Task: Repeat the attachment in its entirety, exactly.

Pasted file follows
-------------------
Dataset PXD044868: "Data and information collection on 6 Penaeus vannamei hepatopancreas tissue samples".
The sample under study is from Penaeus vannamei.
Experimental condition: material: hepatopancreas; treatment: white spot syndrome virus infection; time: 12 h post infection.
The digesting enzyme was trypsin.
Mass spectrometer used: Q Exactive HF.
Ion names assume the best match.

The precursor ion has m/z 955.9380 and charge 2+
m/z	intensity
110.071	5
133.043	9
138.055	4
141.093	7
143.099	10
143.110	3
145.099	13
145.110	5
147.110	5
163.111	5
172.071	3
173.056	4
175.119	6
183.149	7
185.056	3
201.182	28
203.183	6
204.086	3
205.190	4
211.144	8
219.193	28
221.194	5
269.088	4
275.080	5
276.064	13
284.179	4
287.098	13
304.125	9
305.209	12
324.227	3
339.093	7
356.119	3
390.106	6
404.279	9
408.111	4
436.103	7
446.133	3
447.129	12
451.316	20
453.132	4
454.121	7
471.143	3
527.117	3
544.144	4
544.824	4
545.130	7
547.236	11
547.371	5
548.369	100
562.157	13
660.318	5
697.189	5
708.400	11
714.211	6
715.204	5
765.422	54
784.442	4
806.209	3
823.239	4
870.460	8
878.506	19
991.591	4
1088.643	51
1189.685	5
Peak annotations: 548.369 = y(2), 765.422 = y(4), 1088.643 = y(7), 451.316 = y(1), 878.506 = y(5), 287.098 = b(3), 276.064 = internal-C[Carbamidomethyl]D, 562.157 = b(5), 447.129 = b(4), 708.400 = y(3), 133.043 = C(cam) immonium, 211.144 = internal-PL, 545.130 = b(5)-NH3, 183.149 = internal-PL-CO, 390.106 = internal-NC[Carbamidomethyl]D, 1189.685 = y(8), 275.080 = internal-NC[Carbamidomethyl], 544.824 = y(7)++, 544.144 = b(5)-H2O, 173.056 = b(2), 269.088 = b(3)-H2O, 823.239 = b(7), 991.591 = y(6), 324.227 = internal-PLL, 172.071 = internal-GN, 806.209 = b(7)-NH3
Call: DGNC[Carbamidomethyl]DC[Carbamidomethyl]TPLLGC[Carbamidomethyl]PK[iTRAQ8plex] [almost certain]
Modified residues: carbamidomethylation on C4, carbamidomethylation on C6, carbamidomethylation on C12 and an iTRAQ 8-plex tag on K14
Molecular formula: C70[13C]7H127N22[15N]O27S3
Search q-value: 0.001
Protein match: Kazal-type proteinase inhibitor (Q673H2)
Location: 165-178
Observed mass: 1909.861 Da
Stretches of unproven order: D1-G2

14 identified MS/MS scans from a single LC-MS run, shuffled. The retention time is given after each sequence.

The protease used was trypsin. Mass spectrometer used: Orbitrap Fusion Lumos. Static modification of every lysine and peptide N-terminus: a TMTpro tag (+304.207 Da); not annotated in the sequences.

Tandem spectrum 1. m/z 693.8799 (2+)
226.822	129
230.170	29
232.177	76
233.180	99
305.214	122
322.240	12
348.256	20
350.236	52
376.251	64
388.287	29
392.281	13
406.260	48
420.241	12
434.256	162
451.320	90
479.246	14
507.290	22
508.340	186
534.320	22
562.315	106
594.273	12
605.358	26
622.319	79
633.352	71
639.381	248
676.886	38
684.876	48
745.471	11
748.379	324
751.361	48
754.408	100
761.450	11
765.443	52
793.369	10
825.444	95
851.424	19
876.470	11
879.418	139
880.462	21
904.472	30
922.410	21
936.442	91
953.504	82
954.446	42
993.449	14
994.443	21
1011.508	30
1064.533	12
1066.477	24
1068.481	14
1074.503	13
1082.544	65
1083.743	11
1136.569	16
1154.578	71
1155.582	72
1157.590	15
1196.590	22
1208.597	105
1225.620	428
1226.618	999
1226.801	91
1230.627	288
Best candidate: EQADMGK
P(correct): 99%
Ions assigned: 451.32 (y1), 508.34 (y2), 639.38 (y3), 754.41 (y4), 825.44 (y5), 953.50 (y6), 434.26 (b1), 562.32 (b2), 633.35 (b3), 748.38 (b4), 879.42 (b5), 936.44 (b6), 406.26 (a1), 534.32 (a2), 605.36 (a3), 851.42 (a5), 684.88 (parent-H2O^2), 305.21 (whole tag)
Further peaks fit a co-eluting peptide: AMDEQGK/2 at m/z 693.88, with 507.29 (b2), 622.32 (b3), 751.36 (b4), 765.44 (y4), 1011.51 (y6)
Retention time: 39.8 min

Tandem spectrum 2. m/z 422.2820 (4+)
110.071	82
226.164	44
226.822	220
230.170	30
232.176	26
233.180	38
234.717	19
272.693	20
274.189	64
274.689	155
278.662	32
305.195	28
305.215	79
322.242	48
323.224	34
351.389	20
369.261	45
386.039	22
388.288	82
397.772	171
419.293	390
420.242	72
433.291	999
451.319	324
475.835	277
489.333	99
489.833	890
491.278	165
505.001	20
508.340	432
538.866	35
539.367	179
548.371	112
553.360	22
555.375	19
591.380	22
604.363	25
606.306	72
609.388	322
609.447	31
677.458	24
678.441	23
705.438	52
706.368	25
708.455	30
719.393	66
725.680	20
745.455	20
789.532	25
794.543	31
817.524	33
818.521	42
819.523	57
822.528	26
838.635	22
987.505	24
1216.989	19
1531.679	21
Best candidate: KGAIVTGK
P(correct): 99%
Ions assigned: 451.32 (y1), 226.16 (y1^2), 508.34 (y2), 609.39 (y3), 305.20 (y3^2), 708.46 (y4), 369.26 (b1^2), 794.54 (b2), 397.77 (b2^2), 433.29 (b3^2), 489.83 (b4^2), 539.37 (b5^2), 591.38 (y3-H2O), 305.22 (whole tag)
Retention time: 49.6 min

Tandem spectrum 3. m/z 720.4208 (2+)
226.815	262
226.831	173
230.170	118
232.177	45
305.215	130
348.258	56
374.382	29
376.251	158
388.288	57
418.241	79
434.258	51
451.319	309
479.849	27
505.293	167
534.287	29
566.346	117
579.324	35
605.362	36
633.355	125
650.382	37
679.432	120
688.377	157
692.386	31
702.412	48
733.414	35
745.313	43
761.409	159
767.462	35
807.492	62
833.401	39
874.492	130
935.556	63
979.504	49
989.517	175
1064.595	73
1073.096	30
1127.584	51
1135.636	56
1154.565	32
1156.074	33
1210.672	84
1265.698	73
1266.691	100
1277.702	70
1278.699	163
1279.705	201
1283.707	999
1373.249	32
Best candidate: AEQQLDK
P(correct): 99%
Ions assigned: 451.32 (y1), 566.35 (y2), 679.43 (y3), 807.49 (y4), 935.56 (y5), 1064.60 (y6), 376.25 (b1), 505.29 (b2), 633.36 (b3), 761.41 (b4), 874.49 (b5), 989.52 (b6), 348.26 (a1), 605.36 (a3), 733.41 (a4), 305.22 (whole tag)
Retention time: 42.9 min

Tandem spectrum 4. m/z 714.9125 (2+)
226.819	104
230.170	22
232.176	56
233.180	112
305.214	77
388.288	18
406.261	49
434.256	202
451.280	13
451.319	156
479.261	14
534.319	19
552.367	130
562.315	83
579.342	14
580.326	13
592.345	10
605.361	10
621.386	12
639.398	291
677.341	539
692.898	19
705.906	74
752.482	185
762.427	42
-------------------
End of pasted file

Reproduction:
Dataset PXD044868: "Data and information collection on 6 Penaeus vannamei hepatopancreas tissue samples".
The sample under study is from Penaeus vannamei.
Experimental condition: material: hepatopancreas; treatment: white spot syndrome virus infection; time: 12 h post infection.
The digesting enzyme was trypsin.
Mass spectrometer used: Q Exactive HF.
Ion names assume the best match.

The precursor ion has m/z 955.9380 and charge 2+
m/z	intensity
110.071	5
133.043	9
138.055	4
141.093	7
143.099	10
143.110	3
145.099	13
145.110	5
147.110	5
163.111	5
172.071	3
173.056	4
175.119	6
183.149	7
185.056	3
201.182	28
203.183	6
204.086	3
205.190	4
211.144	8
219.193	28
221.194	5
269.088	4
275.080	5
276.064	13
284.179	4
287.098	13
304.125	9
305.209	12
324.227	3
339.093	7
356.119	3
390.106	6
404.279	9
408.111	4
436.103	7
446.133	3
447.129	12
451.316	20
453.132	4
454.121	7
471.143	3
527.117	3
544.144	4
544.824	4
545.130	7
547.236	11
547.371	5
548.369	100
562.157	13
660.318	5
697.189	5
708.400	11
714.211	6
715.204	5
765.422	54
784.442	4
806.209	3
823.239	4
870.460	8
878.506	19
991.591	4
1088.643	51
1189.685	5
Peak annotations: 548.369 = y(2), 765.422 = y(4), 1088.643 = y(7), 451.316 = y(1), 878.506 = y(5), 287.098 = b(3), 276.064 = internal-C[Carbamidomethyl]D, 562.157 = b(5), 447.129 = b(4), 708.400 = y(3), 133.043 = C(cam) immonium, 211.144 = internal-PL, 545.130 = b(5)-NH3, 183.149 = internal-PL-CO, 390.106 = internal-NC[Carbamidomethyl]D, 1189.685 = y(8), 275.080 = internal-NC[Carbamidomethyl], 544.824 = y(7)++, 544.144 = b(5)-H2O, 173.056 = b(2), 269.088 = b(3)-H2O, 823.239 = b(7), 991.591 = y(6), 324.227 = internal-PLL, 172.071 = internal-GN, 806.209 = b(7)-NH3
Call: DGNC[Carbamidomethyl]DC[Carbamidomethyl]TPLLGC[Carbamidomethyl]PK[iTRAQ8plex] [almost certain]
Modified residues: carbamidomethylation on C4, carbamidomethylation on C6, carbamidomethylation on C12 and an iTRAQ 8-plex tag on K14
Molecular formula: C70[13C]7H127N22[15N]O27S3
Search q-value: 0.001
Protein match: Kazal-type proteinase inhibitor (Q673H2)
Location: 165-178
Observed mass: 1909.861 Da
Stretches of unproven order: D1-G2

14 identified MS/MS scans from a single LC-MS run, shuffled. The retention time is given after each sequence.

The protease used was trypsin. Mass spectrometer used: Orbitrap Fusion Lumos. Static modification of every lysine and peptide N-terminus: a TMTpro tag (+304.207 Da); not annotated in the sequences.

Tandem spectrum 1. m/z 693.8799 (2+)
226.822	129
230.170	29
232.177	76
233.180	99
305.214	122
322.240	12
348.256	20
350.236	52
376.251	64
388.287	29
392.281	13
406.260	48
420.241	12
434.256	162
451.320	90
479.246	14
507.290	22
508.340	186
534.320	22
562.315	106
594.273	12
605.358	26
622.319	79
633.352	71
639.381	248
676.886	38
684.876	48
745.471	11
748.379	324
751.361	48
754.408	100
761.450	11
765.443	52
793.369	10
825.444	95
851.424	19
876.470	11
879.418	139
880.462	21
904.472	30
922.410	21
936.442	91
953.504	82
954.446	42
993.449	14
994.443	21
1011.508	30
1064.533	12
1066.477	24
1068.481	14
1074.503	13
1082.544	65
1083.743	11
1136.569	16
1154.578	71
1155.582	72
1157.590	15
1196.590	22
1208.597	105
1225.620	428
1226.618	999
1226.801	91
1230.627	288
Best candidate: EQADMGK
P(correct): 99%
Ions assigned: 451.32 (y1), 508.34 (y2), 639.38 (y3), 754.41 (y4), 825.44 (y5), 953.50 (y6), 434.26 (b1), 562.32 (b2), 633.35 (b3), 748.38 (b4), 879.42 (b5), 936.44 (b6), 406.26 (a1), 534.32 (a2), 605.36 (a3), 851.42 (a5), 684.88 (parent-H2O^2), 305.21 (whole tag)
Further peaks fit a co-eluting peptide: AMDEQGK/2 at m/z 693.88, with 507.29 (b2), 622.32 (b3), 751.36 (b4), 765.44 (y4), 1011.51 (y6)
Retention time: 39.8 min

Tandem spectrum 2. m/z 422.2820 (4+)
110.071	82
226.164	44
226.822	220
230.170	30
232.176	26
233.180	38
234.717	19
272.693	20
274.189	64
274.689	155
278.662	32
305.195	28
305.215	79
322.242	48
323.224	34
351.389	20
369.261	45
386.039	22
388.288	82
397.772	171
419.293	390
420.242	72
433.291	999
451.319	324
475.835	277
489.333	99
489.833	890
491.278	165
505.001	20
508.340	432
538.866	35
539.367	179
548.371	112
553.360	22
555.375	19
591.380	22
604.363	25
606.306	72
609.388	322
609.447	31
677.458	24
678.441	23
705.438	52
706.368	25
708.455	30
719.393	66
725.680	20
745.455	20
789.532	25
794.543	31
817.524	33
818.521	42
819.523	57
822.528	26
838.635	22
987.505	24
1216.989	19
1531.679	21
Best candidate: KGAIVTGK
P(correct): 99%
Ions assigned: 451.32 (y1), 226.16 (y1^2), 508.34 (y2), 609.39 (y3), 305.20 (y3^2), 708.46 (y4), 369.26 (b1^2), 794.54 (b2), 397.77 (b2^2), 433.29 (b3^2), 489.83 (b4^2), 539.37 (b5^2), 591.38 (y3-H2O), 305.22 (whole tag)
Retention time: 49.6 min

Tandem spectrum 3. m/z 720.4208 (2+)
226.815	262
226.831	173
230.170	118
232.177	45
305.215	130
348.258	56
374.382	29
376.251	158
388.288	57
418.241	79
434.258	51
451.319	309
479.849	27
505.293	167
534.287	29
566.346	117
579.324	35
605.362	36
633.355	125
650.382	37
679.432	120
688.377	157
692.386	31
702.412	48
733.414	35
745.313	43
761.409	159
767.462	35
807.492	62
833.401	39
874.492	130
935.556	63
979.504	49
989.517	175
1064.595	73
1073.096	30
1127.584	51
1135.636	56
1154.565	32
1156.074	33
1210.672	84
1265.698	73
1266.691	100
1277.702	70
1278.699	163
1279.705	201
1283.707	999
1373.249	32
Best candidate: AEQQLDK
P(correct): 99%
Ions assigned: 451.32 (y1), 566.35 (y2), 679.43 (y3), 807.49 (y4), 935.56 (y5), 1064.60 (y6), 376.25 (b1), 505.29 (b2), 633.36 (b3), 761.41 (b4), 874.49 (b5), 989.52 (b6), 348.26 (a1), 605.36 (a3), 733.41 (a4), 305.22 (whole tag)
Retention time: 42.9 min

Tandem spectrum 4. m/z 714.9125 (2+)
226.819	104
230.170	22
232.176	56
233.180	112
305.214	77
388.288	18
406.261	49
434.256	202
451.280	13
451.319	156
479.261	14
534.319	19
552.367	130
562.315	83
579.342	14
580.326	13
592.345	10
605.361	10
621.386	12
639.398	291
677.341	539
692.898	19
705.906	74
752.482	185
762.427	42